Dr. Prunesquallor had been apprenticed to his predecessor as castle physician when her ladyship had been born, thus he had only been allowed to observe her entrance into the world. Since then, he had watched her grow from a spindly girl to an awkward damsel who got herself into minor distresses that required his attentions. He'd patched up her bumps and bruises when she got herself into scrapes while clambering around the attics of the castle and in time, became as much a healer to her often bruised heart as he was to her body. Perhaps of both the children, she was his favorite.
He might not have been able to attend personally to her entrance into life, but it fell to him to help usher her out, by determining what had happened to her. It might have looked like a simple drowning, but nothing was ever so simple when it involved Fuschia.
The bruise on the back of her head likely came when she hit her head on the stone sill of the window in her chamber as she fell or jumped. That, along with a hairline fracture on her skull indicated she likely had swooned before she hit the water below; she'd likely fallen unconscious before she drowned, hopefully lost already before the sufferings that lead to this end caused her more pain.
Or had she been pushed? The maid who'd found her had not seen anyone else in her ladyship's chamber, but he wouldn't put it past that young menace to have added the Earl's sister to his list of casualties. If the little monster had found a way into Barquentine's office without being seen, he could well have found a way into and out of Lady Fuschia's chambers.
And clearly Steerpike had accomplished this already: a further examination proved her ladyship had been expecting an heir to the blood. She had hinted to Prunesquallor that she had an admirer, but had said nothing to hint at his identity. But during Steerpike's convalescence following the fire in Barquentine's office, Lady Fuschia had fluttered to the whelp's sickbed nearly every night to see about his recuperation. He should have guessed at her reasons then, but he had dismissed these thoughts as the product of his own concern for her. Whatever had gone on, the admiration had gone from the emotional and devotional to the physiological.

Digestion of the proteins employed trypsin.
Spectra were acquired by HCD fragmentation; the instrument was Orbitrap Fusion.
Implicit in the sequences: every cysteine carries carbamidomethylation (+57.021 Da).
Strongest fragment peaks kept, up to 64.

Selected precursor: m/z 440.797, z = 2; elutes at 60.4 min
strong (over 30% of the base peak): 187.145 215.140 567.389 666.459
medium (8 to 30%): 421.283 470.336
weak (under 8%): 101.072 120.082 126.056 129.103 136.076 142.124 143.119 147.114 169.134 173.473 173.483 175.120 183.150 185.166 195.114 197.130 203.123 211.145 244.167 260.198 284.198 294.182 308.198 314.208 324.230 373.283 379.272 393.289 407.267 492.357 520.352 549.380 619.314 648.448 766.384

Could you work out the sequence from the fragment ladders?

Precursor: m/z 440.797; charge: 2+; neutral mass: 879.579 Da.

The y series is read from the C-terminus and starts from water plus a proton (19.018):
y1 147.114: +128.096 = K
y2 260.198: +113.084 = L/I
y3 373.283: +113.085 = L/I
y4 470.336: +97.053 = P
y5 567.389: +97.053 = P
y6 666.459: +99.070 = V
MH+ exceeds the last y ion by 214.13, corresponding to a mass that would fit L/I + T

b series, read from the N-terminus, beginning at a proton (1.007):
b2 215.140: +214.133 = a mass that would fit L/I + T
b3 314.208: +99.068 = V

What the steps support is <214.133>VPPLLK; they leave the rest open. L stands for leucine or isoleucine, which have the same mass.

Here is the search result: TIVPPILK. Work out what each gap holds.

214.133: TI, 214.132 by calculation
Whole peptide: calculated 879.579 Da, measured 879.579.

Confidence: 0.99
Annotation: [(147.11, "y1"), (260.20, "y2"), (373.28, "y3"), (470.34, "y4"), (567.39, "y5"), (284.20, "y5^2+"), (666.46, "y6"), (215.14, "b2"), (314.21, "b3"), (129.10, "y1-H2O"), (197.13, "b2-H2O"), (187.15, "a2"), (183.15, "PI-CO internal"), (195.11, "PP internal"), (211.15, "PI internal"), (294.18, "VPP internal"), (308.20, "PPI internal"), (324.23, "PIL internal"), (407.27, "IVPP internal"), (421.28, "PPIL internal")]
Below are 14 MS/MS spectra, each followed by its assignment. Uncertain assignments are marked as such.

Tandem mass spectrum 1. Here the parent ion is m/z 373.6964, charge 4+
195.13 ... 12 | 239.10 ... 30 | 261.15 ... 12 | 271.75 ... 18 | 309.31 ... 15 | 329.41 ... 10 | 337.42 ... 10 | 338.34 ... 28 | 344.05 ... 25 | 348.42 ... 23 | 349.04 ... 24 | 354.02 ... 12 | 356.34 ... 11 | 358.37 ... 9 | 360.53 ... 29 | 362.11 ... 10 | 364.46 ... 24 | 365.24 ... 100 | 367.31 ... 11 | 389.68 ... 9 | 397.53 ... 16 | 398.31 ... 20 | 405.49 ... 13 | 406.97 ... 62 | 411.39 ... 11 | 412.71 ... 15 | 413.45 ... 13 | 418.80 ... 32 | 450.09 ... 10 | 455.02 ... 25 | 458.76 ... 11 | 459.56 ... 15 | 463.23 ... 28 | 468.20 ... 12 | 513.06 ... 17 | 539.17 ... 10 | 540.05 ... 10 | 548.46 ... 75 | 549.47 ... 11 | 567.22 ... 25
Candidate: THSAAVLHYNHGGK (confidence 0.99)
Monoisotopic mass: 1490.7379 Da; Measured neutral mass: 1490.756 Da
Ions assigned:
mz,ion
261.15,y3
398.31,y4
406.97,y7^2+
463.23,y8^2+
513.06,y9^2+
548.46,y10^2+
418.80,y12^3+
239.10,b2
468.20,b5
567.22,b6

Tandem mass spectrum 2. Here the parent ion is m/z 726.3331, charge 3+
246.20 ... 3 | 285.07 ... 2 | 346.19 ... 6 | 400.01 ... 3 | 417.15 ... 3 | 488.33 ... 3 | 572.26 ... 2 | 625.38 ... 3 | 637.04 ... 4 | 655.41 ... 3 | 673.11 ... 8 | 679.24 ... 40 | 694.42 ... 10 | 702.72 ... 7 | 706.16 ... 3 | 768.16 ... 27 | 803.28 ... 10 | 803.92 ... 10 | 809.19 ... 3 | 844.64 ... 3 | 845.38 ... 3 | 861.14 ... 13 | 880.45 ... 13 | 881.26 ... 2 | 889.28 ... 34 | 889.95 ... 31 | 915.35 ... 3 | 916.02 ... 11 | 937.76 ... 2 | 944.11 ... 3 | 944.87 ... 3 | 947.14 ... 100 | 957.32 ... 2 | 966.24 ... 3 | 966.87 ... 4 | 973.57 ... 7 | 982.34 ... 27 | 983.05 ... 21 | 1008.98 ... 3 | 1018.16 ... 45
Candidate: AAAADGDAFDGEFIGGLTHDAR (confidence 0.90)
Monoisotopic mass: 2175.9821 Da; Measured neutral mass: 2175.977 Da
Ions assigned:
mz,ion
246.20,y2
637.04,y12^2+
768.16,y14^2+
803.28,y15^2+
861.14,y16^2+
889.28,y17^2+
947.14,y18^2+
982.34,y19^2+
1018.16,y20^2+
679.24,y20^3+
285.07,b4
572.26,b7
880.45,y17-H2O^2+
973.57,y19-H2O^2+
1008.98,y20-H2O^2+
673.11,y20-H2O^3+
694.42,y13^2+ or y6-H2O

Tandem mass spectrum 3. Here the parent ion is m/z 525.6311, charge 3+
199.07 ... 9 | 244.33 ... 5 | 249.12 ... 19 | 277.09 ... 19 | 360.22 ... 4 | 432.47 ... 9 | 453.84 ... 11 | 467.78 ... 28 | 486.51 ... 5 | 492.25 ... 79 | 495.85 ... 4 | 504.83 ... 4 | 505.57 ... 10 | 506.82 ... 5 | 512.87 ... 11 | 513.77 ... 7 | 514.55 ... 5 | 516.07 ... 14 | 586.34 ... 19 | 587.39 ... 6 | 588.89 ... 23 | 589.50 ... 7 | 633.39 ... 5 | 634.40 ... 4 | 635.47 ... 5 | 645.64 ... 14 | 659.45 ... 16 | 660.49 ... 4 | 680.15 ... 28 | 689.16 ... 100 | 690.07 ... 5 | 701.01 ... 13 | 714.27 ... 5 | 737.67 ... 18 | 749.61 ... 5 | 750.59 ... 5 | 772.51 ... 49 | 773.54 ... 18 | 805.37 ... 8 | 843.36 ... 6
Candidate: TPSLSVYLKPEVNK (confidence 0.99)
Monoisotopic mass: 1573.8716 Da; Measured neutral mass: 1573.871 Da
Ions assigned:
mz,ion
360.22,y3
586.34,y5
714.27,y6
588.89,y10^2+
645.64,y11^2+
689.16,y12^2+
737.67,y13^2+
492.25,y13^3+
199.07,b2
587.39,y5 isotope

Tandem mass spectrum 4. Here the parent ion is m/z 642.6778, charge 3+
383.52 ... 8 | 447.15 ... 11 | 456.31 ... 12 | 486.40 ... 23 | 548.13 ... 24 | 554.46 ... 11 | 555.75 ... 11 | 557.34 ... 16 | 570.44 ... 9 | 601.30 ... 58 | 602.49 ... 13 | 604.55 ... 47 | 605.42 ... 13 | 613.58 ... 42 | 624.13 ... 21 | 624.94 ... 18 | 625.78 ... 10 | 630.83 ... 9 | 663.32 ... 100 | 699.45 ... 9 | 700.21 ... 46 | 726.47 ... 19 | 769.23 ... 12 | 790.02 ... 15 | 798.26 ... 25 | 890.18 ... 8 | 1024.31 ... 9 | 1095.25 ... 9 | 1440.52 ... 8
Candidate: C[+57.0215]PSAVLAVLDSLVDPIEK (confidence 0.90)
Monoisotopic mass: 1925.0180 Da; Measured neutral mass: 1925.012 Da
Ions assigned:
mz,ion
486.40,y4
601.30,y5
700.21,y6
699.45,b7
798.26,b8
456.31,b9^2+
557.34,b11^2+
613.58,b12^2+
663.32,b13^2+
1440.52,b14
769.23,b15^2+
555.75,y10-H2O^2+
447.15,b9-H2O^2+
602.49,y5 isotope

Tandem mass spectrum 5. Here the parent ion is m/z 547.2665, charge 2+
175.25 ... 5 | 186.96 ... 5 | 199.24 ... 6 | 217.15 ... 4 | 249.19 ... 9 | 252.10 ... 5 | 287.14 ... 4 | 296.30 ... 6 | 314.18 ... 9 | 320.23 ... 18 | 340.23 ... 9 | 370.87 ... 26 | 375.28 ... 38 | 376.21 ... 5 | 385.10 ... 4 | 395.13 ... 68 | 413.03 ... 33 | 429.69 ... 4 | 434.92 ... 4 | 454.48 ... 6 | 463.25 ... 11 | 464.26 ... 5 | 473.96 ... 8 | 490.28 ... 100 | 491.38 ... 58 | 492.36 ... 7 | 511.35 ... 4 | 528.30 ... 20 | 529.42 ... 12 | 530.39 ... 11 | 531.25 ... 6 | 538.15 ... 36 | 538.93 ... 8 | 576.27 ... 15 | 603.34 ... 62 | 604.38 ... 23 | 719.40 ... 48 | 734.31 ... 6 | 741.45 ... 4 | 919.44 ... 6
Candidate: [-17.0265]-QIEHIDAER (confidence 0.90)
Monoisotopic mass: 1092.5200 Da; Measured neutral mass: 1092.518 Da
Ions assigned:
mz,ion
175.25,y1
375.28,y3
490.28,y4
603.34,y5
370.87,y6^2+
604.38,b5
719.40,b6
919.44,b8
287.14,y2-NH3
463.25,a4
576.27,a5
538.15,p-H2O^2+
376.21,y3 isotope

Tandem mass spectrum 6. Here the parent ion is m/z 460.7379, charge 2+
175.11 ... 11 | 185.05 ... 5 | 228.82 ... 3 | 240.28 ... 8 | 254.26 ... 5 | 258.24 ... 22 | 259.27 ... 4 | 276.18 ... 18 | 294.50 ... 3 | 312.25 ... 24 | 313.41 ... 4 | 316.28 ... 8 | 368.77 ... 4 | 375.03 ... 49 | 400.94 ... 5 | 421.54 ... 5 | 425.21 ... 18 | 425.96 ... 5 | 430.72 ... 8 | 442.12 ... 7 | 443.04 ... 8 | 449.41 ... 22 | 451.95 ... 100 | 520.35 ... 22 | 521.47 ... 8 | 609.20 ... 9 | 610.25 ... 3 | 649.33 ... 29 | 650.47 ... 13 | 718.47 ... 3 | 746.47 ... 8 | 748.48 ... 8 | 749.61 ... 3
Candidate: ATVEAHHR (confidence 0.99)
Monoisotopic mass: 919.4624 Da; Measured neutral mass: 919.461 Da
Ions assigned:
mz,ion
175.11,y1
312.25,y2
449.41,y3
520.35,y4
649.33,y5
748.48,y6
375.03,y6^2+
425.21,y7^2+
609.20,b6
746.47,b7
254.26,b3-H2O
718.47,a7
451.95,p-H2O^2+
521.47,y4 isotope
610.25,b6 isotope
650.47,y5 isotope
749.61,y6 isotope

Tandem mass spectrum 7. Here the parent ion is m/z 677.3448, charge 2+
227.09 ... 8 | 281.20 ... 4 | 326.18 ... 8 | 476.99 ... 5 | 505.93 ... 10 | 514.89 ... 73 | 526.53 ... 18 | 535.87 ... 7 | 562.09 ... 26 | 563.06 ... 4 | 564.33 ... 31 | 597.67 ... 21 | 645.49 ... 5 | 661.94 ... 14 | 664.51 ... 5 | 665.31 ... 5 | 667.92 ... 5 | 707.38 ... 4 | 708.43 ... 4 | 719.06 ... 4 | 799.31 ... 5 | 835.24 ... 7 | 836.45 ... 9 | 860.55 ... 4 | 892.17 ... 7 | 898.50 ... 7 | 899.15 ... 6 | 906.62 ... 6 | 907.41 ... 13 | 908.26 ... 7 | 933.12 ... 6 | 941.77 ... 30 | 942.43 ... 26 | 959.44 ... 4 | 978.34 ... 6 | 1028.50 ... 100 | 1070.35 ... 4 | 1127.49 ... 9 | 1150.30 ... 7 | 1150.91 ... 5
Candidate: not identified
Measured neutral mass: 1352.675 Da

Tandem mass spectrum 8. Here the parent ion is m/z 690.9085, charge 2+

"Who entered and egressed your chamber, milady?" Prunesquallor asked, as he covered Fuschia's body with a sheet. He should have pressed the girl further when she had prattled about her admirer, but he cursed his own missed opportunity. The child certainly wasn't his: He had been the one -- at her ladyship's insistence -- to usher her from innocence to experience when she was twenty-two, a physiological occurrence which he by turns cherished for her confidence in him and shuddered to recall for the unseemliness of it all. Yet he doubted the child was of his loins, unless the fetus had hibernated all that time.
Poor, tragic Fuschia, always making small spectacles of herself with her moods and her fits of flounce, but never once garnering the attention that she craved from her mother, though she had had some moments with her father that she'd spoken of wistfully. Perhaps he and Nannie Slagg had been the only ones to really worry for the child. He was her confidante, and he would have kept this secret between them, till she brought the child to bed. He would have spirited the child to a family willing to take it in, much as his predecessor had done with a son that the late Lord Sepulchrave had fathered on a fading woman who had worked in the library. The question was, would that child of Fuschia's have followed in its father's stealthed footsteps? It was something he could never reveal to the family. Lord Titus would be furious and her ladyship the Countess would be displeased, and as passive as Gertrude might seem, her cold disdain burned more deeply and fiercely than the most towering rage.
Much as he would do otherwise, he would have to let this secret go to the grave along with the passionate dreamer who bore it...